Should recreational activities be given greater consideration when the state evaluates water quality in the relicensing of hydroelectric dams?
A national whitewater paddling group and its local affiliate are appealing a water quality certification issued by the Vermont Department of Environmental Conservation as part of the federal relicensing process for the hydroelectric dam, operated by the Morrisville Water and Light Department, at Green River Reservoir.
American Whitewater and Vermont Paddlers Club members take advantage of whitewater flows on the Green River from scheduled dam releases. But those big releases would no longer be allowed under the new 401 water quality certification, which requires flows closer to the natural run of the river. The new restrictions are spelled out in a certification issued last month.
Under its previous license, Morrisville Water and Light was able to draw the reservoir down no more than a foot between May and November. However, between December and April the maximum allowable drawdown was 10 feet. Under the new conditions that amount has been drastically reduced, effectively denying the utility's request to hold two scheduled six-hour whitewater releases annually.
But the state says its new flow restrictions won't preclude whitewater recreation.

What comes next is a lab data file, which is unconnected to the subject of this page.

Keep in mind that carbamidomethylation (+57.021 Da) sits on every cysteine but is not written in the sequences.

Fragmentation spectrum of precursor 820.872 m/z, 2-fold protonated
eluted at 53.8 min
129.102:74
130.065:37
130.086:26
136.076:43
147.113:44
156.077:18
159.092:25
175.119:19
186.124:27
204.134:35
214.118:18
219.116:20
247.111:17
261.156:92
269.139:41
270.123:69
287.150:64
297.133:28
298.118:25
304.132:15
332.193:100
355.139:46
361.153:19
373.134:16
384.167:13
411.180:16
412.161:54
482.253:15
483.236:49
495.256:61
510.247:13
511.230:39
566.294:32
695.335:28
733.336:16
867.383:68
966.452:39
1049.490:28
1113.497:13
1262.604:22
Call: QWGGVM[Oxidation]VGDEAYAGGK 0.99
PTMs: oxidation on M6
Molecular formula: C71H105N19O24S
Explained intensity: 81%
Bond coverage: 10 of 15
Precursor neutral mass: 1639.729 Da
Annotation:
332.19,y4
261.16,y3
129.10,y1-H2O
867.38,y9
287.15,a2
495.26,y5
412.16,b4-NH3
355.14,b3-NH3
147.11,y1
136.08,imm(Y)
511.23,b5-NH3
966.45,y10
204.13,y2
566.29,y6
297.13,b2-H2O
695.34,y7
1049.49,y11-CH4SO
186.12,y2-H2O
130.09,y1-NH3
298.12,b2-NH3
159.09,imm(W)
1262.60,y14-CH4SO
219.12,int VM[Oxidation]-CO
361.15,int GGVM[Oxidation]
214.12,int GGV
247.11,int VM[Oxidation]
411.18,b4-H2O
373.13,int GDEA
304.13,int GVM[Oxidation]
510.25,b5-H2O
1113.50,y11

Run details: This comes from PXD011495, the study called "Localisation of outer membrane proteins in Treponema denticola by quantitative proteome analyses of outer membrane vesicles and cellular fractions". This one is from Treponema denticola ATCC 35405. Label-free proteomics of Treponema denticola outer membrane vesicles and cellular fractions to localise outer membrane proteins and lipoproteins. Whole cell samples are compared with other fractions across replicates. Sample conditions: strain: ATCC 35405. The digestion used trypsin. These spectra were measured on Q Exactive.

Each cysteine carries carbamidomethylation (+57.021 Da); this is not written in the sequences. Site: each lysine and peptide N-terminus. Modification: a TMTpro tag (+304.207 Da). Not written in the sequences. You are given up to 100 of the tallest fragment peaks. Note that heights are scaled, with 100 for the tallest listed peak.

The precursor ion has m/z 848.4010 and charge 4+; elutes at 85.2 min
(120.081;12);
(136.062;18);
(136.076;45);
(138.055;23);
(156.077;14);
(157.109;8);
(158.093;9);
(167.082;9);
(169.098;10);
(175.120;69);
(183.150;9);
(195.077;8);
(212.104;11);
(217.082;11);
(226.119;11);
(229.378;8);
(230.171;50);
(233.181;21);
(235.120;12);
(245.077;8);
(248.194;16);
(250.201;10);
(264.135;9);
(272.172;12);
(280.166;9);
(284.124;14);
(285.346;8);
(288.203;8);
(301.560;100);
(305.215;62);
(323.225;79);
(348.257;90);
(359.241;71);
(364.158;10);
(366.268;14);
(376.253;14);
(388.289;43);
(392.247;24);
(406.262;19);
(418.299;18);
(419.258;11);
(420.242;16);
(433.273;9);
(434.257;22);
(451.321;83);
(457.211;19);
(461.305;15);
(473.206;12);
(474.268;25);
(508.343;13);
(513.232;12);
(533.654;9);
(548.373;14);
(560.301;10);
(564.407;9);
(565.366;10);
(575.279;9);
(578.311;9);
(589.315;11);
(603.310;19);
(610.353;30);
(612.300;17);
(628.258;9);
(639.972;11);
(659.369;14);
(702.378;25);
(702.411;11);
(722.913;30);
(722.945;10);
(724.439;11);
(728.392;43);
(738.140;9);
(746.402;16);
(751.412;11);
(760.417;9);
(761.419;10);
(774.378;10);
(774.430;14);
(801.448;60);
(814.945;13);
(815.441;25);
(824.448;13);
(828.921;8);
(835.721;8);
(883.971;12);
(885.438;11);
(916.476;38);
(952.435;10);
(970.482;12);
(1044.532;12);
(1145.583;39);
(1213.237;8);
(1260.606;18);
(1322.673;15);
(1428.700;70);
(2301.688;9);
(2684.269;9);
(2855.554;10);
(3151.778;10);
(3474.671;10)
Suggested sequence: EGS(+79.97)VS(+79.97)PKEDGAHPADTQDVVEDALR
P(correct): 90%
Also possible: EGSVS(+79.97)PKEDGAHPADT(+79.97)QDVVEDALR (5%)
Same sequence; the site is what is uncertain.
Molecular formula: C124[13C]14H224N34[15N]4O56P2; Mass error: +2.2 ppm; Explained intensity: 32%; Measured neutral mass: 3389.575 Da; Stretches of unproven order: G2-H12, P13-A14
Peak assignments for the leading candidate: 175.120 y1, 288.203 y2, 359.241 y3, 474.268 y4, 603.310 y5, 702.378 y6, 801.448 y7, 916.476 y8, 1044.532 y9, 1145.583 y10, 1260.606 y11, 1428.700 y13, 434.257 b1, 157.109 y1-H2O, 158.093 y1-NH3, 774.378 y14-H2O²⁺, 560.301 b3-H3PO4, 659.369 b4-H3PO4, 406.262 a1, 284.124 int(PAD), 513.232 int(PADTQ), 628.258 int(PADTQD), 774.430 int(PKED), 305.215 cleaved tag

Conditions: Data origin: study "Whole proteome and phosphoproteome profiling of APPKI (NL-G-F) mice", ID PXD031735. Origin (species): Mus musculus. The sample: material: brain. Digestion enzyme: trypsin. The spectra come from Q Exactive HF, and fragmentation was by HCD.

The water quality certification states, "As proposed, schedule whitewater releases will conflict with the operating regime being conditioned by this certification at the Green River development. However, by Condition B of this certification, facility operations will be closer to run-of-river operations which will help to restore the frequency of natural high flow events and allow for whitewater boating when natural flows are compatible with boating. This certification is being conditioned such that the downstream flow regime will provide waters of a high quality that is suitable for and compatible with boating."
The change in conditions intends to improve the natural habitat downstream of the Green River reservoir dam.
"The annual winter draw down causes an annual disturbance that prevents the establishment of a rich diversity of native aquatic plants that would provide high quality habitat for fish and wildlife due to dewatering and freezing of the near shore area," the new water quality certification states. "A water level management scenario that more closely mimics a natural system would support the development of a healthy littoral plant community consistent with high quality aquatic habitat. This certification is being conditioned such that the water level management regime will provide high quality aquatic habitat in the reservoir."
The appeal of the state's water quality certification has been filed in Vermont's Environmental Court.